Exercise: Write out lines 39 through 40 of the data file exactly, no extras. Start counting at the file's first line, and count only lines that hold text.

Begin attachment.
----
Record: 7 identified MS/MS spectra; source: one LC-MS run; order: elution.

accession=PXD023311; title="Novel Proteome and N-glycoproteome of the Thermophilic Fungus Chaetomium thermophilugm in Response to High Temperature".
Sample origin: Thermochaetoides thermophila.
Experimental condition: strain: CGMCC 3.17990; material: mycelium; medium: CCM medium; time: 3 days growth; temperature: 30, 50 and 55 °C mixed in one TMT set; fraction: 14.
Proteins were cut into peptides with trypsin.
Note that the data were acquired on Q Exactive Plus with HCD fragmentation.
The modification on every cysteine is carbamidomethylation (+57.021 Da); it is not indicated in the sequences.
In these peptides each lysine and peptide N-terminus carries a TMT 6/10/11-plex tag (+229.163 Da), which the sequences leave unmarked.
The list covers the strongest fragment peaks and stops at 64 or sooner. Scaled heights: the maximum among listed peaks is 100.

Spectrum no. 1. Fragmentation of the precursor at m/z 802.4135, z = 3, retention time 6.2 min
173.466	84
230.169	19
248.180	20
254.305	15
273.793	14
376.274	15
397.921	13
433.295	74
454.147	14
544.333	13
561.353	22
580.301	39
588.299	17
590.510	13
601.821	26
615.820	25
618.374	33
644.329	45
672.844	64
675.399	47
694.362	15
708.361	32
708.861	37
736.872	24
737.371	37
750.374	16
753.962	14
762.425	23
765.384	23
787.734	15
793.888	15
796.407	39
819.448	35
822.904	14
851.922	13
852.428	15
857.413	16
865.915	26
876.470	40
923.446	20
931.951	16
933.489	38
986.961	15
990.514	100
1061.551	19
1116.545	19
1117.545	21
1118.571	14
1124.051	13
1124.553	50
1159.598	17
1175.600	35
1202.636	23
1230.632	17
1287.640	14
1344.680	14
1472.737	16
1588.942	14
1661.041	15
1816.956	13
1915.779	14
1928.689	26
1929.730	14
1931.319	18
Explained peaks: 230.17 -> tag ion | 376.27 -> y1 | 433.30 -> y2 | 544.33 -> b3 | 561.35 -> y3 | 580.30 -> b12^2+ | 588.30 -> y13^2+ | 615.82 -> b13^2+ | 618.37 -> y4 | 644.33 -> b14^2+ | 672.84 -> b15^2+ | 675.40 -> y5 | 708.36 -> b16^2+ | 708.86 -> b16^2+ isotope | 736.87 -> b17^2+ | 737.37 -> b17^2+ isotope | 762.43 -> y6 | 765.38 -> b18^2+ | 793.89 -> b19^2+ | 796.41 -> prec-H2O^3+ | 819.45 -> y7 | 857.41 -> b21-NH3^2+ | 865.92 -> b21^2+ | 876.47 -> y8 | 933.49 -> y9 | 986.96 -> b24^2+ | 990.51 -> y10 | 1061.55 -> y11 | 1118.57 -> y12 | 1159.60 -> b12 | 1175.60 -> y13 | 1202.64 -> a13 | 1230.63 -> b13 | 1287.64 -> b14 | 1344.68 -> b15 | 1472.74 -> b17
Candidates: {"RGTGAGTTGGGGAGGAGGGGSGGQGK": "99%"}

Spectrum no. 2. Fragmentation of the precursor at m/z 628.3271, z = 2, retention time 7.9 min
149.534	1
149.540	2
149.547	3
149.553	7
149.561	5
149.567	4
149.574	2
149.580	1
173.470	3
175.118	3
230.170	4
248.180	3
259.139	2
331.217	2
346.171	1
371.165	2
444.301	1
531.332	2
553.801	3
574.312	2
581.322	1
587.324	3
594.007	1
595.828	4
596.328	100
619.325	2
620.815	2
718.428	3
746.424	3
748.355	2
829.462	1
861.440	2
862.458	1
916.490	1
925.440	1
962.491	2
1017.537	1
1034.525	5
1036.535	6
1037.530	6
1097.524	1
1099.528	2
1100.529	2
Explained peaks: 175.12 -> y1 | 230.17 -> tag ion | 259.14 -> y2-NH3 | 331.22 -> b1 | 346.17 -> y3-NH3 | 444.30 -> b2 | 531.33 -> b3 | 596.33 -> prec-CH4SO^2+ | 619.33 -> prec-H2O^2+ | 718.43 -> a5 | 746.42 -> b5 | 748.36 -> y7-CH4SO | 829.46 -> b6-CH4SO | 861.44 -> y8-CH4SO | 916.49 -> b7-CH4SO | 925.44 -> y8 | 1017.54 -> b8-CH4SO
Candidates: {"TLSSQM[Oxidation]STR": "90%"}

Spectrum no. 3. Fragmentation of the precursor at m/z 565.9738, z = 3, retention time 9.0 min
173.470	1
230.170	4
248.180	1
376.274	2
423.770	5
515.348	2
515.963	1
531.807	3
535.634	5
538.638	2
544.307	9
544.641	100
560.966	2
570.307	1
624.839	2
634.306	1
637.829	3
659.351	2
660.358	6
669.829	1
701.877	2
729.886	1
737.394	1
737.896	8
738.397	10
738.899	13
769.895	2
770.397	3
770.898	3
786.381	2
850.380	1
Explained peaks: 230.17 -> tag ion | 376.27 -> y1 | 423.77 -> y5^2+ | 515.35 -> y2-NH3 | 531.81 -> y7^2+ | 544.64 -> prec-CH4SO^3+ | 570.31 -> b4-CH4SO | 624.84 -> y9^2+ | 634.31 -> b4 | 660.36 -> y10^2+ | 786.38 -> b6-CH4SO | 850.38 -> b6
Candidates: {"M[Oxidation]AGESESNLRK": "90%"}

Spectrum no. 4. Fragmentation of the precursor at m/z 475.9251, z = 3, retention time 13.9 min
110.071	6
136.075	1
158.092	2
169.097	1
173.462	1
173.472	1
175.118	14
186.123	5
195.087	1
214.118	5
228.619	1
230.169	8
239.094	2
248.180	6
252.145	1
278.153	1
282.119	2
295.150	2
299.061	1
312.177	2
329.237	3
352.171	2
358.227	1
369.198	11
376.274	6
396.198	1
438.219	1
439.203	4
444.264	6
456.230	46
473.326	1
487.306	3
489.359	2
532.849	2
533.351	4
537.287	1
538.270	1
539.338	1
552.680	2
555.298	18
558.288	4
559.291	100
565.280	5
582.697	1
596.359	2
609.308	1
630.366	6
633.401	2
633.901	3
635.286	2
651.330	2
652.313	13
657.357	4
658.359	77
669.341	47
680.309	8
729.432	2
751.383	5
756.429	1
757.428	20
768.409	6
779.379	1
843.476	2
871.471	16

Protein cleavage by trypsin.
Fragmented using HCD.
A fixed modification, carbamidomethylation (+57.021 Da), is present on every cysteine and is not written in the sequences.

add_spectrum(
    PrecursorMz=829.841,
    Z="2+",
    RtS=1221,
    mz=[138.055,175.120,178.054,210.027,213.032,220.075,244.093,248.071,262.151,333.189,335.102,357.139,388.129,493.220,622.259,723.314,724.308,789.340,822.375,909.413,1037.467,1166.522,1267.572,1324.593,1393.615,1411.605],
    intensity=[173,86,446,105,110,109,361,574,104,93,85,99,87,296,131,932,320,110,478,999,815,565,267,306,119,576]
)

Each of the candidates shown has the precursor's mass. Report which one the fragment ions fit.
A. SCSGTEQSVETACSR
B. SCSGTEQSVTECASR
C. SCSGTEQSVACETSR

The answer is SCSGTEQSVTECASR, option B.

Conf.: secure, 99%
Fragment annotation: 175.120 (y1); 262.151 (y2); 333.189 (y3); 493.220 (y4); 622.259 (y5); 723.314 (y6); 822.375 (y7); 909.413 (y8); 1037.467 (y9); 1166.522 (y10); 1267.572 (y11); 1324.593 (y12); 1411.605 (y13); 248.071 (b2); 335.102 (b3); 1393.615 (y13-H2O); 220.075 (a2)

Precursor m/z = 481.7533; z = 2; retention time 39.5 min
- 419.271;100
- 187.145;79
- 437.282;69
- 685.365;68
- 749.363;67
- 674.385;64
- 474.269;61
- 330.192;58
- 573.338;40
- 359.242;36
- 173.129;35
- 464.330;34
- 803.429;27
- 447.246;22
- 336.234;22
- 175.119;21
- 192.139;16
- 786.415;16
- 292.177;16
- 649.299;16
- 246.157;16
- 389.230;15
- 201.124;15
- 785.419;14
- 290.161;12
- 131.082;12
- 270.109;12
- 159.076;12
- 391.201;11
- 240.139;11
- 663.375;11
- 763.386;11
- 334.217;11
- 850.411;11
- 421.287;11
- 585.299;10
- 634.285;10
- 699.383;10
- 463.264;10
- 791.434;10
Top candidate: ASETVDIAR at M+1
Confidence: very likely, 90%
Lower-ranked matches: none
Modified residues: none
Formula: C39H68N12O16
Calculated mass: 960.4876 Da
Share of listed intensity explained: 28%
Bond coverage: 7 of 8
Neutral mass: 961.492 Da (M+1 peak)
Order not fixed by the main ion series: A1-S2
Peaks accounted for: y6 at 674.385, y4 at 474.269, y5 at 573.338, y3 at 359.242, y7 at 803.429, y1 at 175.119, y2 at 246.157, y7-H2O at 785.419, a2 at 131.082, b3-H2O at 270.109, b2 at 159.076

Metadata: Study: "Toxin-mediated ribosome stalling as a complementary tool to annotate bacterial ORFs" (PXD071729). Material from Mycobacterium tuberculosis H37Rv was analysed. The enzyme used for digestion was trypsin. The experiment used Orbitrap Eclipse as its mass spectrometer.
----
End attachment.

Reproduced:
765.384	23
787.734	15